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60 years ago...
Khrushchev: the Stalinist who denounced Stalin
At the 20th conference of the Communist Party of the Soviet Union on 25 February 1956, first secretary Nikita Khrushchev denounced the dictatorial crimes of Joseph Stalin (who had died in 1953). However, as the revolutionary events of that year showed, in denouncing Stalin, Khrushchev hadn't rejected Stalinism.
Following the defeat of the Nazis in World War Two the Soviet Red Army occupied eastern Europe. Gradually, through a series of 'popular front' governments and by an iron grip on the army, police and judiciary, Stalinist regimes - mirror images of the Soviet Union - were installed.
Living conditions were severe. War reparations saw factories stripped of machinery and removed to the Soviet Union. A harsh labour system involving piece-work and high production targets under a dictatorial management (known as 'Stakhanovism') was rigidly enforced. Thousands of worker-militants were expelled from Communist Parties (CP) as Stalin's police apparatus purged society of any potential political opponents.
The followers of Russian revolutionary Leon Trotsky (an implacable opponent of Stalinism) explained that although the occupation of eastern Europe had temporarily strengthened Stalin's regime, the dead hand of the bureaucracy would inevitably conflict with the functioning of the planned economy - which required the 'oxygen' of workers' democracy.
This contradiction would provoke a clash between the working class and the bureaucracy. So, the demand for workers' democracy could only be realised through a 'political revolution'.
Within 40 years of Khrushchev's speech Stalinism in eastern Europe collapsed. But in the absence of genuine mass revolutionary parties this resulted in the restoration of capitalism instead of workers' democracy.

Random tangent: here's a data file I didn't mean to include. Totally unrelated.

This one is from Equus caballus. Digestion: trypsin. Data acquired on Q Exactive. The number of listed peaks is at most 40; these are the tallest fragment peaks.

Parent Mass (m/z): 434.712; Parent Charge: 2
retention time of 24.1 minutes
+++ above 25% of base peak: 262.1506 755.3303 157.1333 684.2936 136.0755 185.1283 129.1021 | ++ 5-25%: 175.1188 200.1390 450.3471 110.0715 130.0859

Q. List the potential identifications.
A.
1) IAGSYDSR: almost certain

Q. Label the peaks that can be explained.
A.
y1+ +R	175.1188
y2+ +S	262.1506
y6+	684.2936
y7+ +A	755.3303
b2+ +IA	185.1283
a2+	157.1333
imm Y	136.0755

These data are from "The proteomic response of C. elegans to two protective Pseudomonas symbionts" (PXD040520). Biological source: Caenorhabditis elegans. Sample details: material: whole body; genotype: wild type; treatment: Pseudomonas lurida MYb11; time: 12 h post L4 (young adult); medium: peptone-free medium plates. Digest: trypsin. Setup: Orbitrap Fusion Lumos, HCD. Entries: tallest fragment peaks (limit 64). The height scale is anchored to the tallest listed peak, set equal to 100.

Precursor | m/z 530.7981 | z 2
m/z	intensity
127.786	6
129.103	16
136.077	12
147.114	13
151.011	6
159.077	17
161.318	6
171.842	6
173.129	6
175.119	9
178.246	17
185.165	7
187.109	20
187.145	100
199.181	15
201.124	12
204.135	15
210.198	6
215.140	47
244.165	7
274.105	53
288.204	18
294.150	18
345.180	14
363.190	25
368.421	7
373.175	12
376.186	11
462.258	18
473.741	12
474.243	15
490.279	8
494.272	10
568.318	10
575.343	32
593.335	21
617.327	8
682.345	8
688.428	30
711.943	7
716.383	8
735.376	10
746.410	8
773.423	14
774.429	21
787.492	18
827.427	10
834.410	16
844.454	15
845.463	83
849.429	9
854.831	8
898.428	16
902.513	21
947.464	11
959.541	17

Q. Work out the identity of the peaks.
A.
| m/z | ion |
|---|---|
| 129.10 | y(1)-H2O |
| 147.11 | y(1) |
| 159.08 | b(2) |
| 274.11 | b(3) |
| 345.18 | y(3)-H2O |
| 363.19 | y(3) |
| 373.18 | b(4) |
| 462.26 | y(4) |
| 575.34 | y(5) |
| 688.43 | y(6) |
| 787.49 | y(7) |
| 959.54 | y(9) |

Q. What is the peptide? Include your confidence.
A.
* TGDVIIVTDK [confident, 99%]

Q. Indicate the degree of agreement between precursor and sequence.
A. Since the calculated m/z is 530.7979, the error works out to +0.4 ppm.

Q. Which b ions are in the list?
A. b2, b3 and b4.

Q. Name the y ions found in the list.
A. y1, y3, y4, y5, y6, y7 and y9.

The first workers' uprising had already occurred in East Germany in June 1953 but was brutally crushed by Russian tanks.
The next expression of a political revolution occurred in Hungary in October-November 1956 (although a brief strike wave in Poland had earlier that year taken on the character of an uprising). The Hungarian events derived from the perceived political thaw in relations between the Soviet leaders and the Hungarian CP leaders following Khruschev's speech.
Starting with the stirrings of dissent among intellectuals (the 'Petofi circle') and students, splits in the ruling Communist Party opened up channels for working class opposition to move along. By October a political revolution was in full swing. Quickly, the workers embraced Lenin's 1919 democratic programme against bureaucratisation.
In the capital, Budapest, workers' councils ie soviets, were established which included the election of officials with the right of recall. Maximums were placed on wages, the standing army was replaced by workers' militias and freedom of expression, except for capitalist counter-revolutionaries, was established. To implement this, two general strikes and two uprisings were conducted by the working class throughout Hungary.
The occupying Soviet troops became infected with this revolutionary mood and were hastily withdrawn, only for more reliable troops to return later.
Khrushchev, having earlier denounced Stalin, resorted to the same brutal methods to crush the revolution. This resulted in splits and defections from the mass Communist Parties in the West.
Khrushchev had survived and the repressive system staggered on for several more decades but the workers' revolution of 1956 showed that the writing was on the wall for Stalinism.
A version of this article previously appeared in the Socialist, see www.socialistparty.org.uk